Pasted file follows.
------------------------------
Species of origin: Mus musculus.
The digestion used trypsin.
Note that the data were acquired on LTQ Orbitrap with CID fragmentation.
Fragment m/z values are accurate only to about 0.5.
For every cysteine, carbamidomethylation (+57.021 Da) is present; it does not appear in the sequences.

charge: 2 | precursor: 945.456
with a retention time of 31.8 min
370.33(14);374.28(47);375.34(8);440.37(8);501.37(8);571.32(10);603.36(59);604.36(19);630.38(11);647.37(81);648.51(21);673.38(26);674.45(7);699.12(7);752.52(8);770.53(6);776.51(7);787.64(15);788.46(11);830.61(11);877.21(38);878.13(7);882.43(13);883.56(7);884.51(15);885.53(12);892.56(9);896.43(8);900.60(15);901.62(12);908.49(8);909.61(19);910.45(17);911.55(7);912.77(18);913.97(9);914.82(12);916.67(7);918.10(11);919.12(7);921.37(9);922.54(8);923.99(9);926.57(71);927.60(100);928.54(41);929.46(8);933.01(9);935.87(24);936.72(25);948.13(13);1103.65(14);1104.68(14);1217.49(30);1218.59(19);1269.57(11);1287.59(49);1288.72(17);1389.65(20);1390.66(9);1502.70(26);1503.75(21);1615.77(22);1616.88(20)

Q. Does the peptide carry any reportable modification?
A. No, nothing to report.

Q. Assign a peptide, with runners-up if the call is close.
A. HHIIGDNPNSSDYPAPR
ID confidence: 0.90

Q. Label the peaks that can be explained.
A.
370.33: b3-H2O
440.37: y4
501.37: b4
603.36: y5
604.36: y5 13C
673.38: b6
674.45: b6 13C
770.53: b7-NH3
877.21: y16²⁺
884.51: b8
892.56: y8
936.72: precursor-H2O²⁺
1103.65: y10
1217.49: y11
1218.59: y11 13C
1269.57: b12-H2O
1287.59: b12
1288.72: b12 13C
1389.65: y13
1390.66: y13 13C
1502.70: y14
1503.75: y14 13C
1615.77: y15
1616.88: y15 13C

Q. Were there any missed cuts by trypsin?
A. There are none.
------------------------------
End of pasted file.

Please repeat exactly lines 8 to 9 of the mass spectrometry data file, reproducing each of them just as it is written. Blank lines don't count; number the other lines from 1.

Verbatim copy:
370.33(14);374.28(47);375.34(8);440.37(8);501.37(8);571.32(10);603.36(59);604.36(19);630.38(11);647.37(81);648.51(21);673.38(26);674.45(7);699.12(7);752.52(8);770.53(6);776.51(7);787.64(15);788.46(11);830.61(11);877.21(38);878.13(7);882.43(13);883.56(7);884.51(15);885.53(12);892.56(9);896.43(8);900.60(15);901.62(12);908.49(8);909.61(19);910.45(17);911.55(7);912.77(18);913.97(9);914.82(12);916.67(7);918.10(11);919.12(7);921.37(9);922.54(8);923.99(9);926.57(71);927.60(100);928.54(41);929.46(8);933.01(9);935.87(24);936.72(25);948.13(13);1103.65(14);1104.68(14);1217.49(30);1218.59(19);1269.57(11);1287.59(49);1288.72(17);1389.65(20);1390.66(9);1502.70(26);1503.75(21);1615.77(22);1616.88(20)

Q. Does the peptide carry any reportable modification?